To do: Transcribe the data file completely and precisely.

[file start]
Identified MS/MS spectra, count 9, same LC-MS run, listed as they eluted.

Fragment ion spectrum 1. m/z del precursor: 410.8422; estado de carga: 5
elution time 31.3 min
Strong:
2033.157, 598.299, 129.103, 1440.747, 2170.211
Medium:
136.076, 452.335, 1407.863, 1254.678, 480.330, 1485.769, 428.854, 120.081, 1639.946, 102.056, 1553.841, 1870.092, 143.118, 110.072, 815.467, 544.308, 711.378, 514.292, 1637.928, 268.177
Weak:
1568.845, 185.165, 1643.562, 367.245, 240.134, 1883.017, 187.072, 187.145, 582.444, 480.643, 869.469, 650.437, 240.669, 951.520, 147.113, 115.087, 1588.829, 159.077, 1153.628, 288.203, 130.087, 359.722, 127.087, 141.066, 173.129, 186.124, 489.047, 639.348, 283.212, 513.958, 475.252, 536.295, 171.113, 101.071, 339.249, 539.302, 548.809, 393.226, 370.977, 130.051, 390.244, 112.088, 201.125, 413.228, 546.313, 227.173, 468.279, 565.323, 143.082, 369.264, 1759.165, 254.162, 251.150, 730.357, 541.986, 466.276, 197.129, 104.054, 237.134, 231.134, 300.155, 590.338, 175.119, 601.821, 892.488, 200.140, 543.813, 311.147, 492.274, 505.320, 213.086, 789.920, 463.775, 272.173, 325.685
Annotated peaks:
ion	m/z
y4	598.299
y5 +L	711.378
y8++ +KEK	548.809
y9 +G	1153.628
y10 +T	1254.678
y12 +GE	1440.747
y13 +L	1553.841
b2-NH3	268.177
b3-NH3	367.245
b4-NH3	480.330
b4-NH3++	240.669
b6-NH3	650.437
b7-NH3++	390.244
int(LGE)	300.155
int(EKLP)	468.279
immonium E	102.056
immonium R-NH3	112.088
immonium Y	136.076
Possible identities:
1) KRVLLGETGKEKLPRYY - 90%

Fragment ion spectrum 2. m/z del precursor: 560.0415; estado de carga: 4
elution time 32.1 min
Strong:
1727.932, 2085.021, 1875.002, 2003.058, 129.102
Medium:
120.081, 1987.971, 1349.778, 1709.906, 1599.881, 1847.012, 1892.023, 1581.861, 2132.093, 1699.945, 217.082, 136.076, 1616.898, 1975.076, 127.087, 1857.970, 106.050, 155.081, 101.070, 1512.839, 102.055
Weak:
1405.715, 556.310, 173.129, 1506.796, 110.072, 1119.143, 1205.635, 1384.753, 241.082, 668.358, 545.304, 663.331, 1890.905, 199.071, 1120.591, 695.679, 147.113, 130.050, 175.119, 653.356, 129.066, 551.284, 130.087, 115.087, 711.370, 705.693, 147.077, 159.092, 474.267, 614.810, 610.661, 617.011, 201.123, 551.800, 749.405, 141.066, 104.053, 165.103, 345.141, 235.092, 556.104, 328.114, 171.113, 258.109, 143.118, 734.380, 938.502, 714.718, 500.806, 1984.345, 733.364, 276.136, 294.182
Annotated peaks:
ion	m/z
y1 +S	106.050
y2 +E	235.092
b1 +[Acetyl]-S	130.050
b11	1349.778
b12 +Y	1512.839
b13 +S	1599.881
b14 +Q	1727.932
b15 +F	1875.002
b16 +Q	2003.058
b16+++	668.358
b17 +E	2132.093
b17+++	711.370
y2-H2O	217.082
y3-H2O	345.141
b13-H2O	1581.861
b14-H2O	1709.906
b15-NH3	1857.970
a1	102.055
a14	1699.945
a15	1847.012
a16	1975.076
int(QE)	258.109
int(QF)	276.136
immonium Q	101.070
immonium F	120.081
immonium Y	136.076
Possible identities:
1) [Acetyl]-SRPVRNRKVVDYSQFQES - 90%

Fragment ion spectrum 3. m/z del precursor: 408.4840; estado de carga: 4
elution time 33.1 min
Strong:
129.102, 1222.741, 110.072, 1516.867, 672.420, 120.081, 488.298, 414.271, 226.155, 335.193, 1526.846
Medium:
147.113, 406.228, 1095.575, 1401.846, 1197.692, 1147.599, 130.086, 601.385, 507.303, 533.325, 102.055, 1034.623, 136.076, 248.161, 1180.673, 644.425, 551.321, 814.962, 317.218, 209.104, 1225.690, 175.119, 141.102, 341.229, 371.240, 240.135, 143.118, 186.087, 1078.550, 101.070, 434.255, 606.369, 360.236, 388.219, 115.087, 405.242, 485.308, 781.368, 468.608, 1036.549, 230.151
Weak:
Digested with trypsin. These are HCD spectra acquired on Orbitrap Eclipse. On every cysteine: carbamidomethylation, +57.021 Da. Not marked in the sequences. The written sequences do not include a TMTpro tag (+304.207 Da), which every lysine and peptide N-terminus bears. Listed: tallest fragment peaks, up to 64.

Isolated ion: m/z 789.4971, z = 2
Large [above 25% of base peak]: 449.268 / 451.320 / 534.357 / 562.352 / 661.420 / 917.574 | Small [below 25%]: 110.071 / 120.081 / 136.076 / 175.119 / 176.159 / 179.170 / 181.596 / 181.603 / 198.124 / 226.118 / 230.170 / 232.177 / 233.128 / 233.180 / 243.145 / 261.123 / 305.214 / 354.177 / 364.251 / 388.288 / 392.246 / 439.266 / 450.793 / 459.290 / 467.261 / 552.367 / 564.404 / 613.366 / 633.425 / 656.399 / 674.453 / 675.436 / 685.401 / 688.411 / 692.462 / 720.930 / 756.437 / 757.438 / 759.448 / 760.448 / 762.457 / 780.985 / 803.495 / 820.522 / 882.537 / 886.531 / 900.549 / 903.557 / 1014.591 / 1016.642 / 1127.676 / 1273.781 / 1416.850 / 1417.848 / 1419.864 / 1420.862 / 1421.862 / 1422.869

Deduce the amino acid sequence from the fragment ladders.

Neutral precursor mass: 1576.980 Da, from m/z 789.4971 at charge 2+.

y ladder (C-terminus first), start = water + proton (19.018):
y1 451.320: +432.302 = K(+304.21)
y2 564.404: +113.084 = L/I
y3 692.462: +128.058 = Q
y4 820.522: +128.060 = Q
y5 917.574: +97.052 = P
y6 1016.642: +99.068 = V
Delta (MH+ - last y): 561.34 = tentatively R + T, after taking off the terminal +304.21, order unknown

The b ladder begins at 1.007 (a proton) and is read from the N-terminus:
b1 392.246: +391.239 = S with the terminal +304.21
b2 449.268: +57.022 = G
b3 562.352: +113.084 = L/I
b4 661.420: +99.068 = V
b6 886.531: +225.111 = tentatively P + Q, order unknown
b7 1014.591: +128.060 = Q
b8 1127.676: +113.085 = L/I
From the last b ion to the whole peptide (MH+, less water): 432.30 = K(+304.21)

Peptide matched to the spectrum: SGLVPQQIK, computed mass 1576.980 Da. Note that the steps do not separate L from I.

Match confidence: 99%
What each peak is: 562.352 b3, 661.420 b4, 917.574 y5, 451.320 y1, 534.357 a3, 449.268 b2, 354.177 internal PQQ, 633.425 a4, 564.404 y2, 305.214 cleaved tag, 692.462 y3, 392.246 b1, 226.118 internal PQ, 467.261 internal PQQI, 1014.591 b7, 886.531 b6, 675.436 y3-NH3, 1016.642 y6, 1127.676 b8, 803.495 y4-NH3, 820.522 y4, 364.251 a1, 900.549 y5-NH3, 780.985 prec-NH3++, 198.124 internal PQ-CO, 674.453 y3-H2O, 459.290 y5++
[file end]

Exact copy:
Identified MS/MS spectra, count 9, same LC-MS run, listed as they eluted.

Fragment ion spectrum 1. m/z del precursor: 410.8422; estado de carga: 5
elution time 31.3 min
Strong:
2033.157, 598.299, 129.103, 1440.747, 2170.211
Medium:
136.076, 452.335, 1407.863, 1254.678, 480.330, 1485.769, 428.854, 120.081, 1639.946, 102.056, 1553.841, 1870.092, 143.118, 110.072, 815.467, 544.308, 711.378, 514.292, 1637.928, 268.177
Weak:
1568.845, 185.165, 1643.562, 367.245, 240.134, 1883.017, 187.072, 187.145, 582.444, 480.643, 869.469, 650.437, 240.669, 951.520, 147.113, 115.087, 1588.829, 159.077, 1153.628, 288.203, 130.087, 359.722, 127.087, 141.066, 173.129, 186.124, 489.047, 639.348, 283.212, 513.958, 475.252, 536.295, 171.113, 101.071, 339.249, 539.302, 548.809, 393.226, 370.977, 130.051, 390.244, 112.088, 201.125, 413.228, 546.313, 227.173, 468.279, 565.323, 143.082, 369.264, 1759.165, 254.162, 251.150, 730.357, 541.986, 466.276, 197.129, 104.054, 237.134, 231.134, 300.155, 590.338, 175.119, 601.821, 892.488, 200.140, 543.813, 311.147, 492.274, 505.320, 213.086, 789.920, 463.775, 272.173, 325.685
Annotated peaks:
ion	m/z
y4	598.299
y5 +L	711.378
y8++ +KEK	548.809
y9 +G	1153.628
y10 +T	1254.678
y12 +GE	1440.747
y13 +L	1553.841
b2-NH3	268.177
b3-NH3	367.245
b4-NH3	480.330
b4-NH3++	240.669
b6-NH3	650.437
b7-NH3++	390.244
int(LGE)	300.155
int(EKLP)	468.279
immonium E	102.056
immonium R-NH3	112.088
immonium Y	136.076
Possible identities:
1) KRVLLGETGKEKLPRYY - 90%

Fragment ion spectrum 2. m/z del precursor: 560.0415; estado de carga: 4
elution time 32.1 min
Strong:
1727.932, 2085.021, 1875.002, 2003.058, 129.102
Medium:
120.081, 1987.971, 1349.778, 1709.906, 1599.881, 1847.012, 1892.023, 1581.861, 2132.093, 1699.945, 217.082, 136.076, 1616.898, 1975.076, 127.087, 1857.970, 106.050, 155.081, 101.070, 1512.839, 102.055
Weak:
1405.715, 556.310, 173.129, 1506.796, 110.072, 1119.143, 1205.635, 1384.753, 241.082, 668.358, 545.304, 663.331, 1890.905, 199.071, 1120.591, 695.679, 147.113, 130.050, 175.119, 653.356, 129.066, 551.284, 130.087, 115.087, 711.370, 705.693, 147.077, 159.092, 474.267, 614.810, 610.661, 617.011, 201.123, 551.800, 749.405, 141.066, 104.053, 165.103, 345.141, 235.092, 556.104, 328.114, 171.113, 258.109, 143.118, 734.380, 938.502, 714.718, 500.806, 1984.345, 733.364, 276.136, 294.182
Annotated peaks:
ion	m/z
y1 +S	106.050
y2 +E	235.092
b1 +[Acetyl]-S	130.050
b11	1349.778
b12 +Y	1512.839
b13 +S	1599.881
b14 +Q	1727.932
b15 +F	1875.002
b16 +Q	2003.058
b16+++	668.358
b17 +E	2132.093
b17+++	711.370
y2-H2O	217.082
y3-H2O	345.141
b13-H2O	1581.861
b14-H2O	1709.906
b15-NH3	1857.970
a1	102.055
a14	1699.945
a15	1847.012
a16	1975.076
int(QE)	258.109
int(QF)	276.136
immonium Q	101.070
immonium F	120.081
immonium Y	136.076
Possible identities:
1) [Acetyl]-SRPVRNRKVVDYSQFQES - 90%

Fragment ion spectrum 3. m/z del precursor: 408.4840; estado de carga: 4
elution time 33.1 min
Strong:
129.102, 1222.741, 110.072, 1516.867, 672.420, 120.081, 488.298, 414.271, 226.155, 335.193, 1526.846
Medium:
147.113, 406.228, 1095.575, 1401.846, 1197.692, 1147.599, 130.086, 601.385, 507.303, 533.325, 102.055, 1034.623, 136.076, 248.161, 1180.673, 644.425, 551.321, 814.962, 317.218, 209.104, 1225.690, 175.119, 141.102, 341.229, 371.240, 240.135, 143.118, 186.087, 1078.550, 101.070, 434.255, 606.369, 360.236, 388.219, 115.087, 405.242, 485.308, 781.368, 468.608, 1036.549, 230.151
Weak:
Digested with trypsin. These are HCD spectra acquired on Orbitrap Eclipse. On every cysteine: carbamidomethylation, +57.021 Da. Not marked in the sequences. The written sequences do not include a TMTpro tag (+304.207 Da), which every lysine and peptide N-terminus bears. Listed: tallest fragment peaks, up to 64.

Isolated ion: m/z 789.4971, z = 2
Large [above 25% of base peak]: 449.268 / 451.320 / 534.357 / 562.352 / 661.420 / 917.574 | Small [below 25%]: 110.071 / 120.081 / 136.076 / 175.119 / 176.159 / 179.170 / 181.596 / 181.603 / 198.124 / 226.118 / 230.170 / 232.177 / 233.128 / 233.180 / 243.145 / 261.123 / 305.214 / 354.177 / 364.251 / 388.288 / 392.246 / 439.266 / 450.793 / 459.290 / 467.261 / 552.367 / 564.404 / 613.366 / 633.425 / 656.399 / 674.453 / 675.436 / 685.401 / 688.411 / 692.462 / 720.930 / 756.437 / 757.438 / 759.448 / 760.448 / 762.457 / 780.985 / 803.495 / 820.522 / 882.537 / 886.531 / 900.549 / 903.557 / 1014.591 / 1016.642 / 1127.676 / 1273.781 / 1416.850 / 1417.848 / 1419.864 / 1420.862 / 1421.862 / 1422.869

Deduce the amino acid sequence from the fragment ladders.

Neutral precursor mass: 1576.980 Da, from m/z 789.4971 at charge 2+.

y ladder (C-terminus first), start = water + proton (19.018):
y1 451.320: +432.302 = K(+304.21)
y2 564.404: +113.084 = L/I
y3 692.462: +128.058 = Q
y4 820.522: +128.060 = Q
y5 917.574: +97.052 = P
y6 1016.642: +99.068 = V
Delta (MH+ - last y): 561.34 = tentatively R + T, after taking off the terminal +304.21, order unknown

The b ladder begins at 1.007 (a proton) and is read from the N-terminus:
b1 392.246: +391.239 = S with the terminal +304.21
b2 449.268: +57.022 = G
b3 562.352: +113.084 = L/I
b4 661.420: +99.068 = V
b6 886.531: +225.111 = tentatively P + Q, order unknown
b7 1014.591: +128.060 = Q
b8 1127.676: +113.085 = L/I
From the last b ion to the whole peptide (MH+, less water): 432.30 = K(+304.21)

Peptide matched to the spectrum: SGLVPQQIK, computed mass 1576.980 Da. Note that the steps do not separate L from I.

Match confidence: 99%
What each peak is: 562.352 b3, 661.420 b4, 917.574 y5, 451.320 y1, 534.357 a3, 449.268 b2, 354.177 internal PQQ, 633.425 a4, 564.404 y2, 305.214 cleaved tag, 692.462 y3, 392.246 b1, 226.118 internal PQ, 467.261 internal PQQI, 1014.591 b7, 886.531 b6, 675.436 y3-NH3, 1016.642 y6, 1127.676 b8, 803.495 y4-NH3, 820.522 y4, 364.251 a1, 900.549 y5-NH3, 780.985 prec-NH3++, 198.124 internal PQ-CO, 674.453 y3-H2O, 459.290 y5++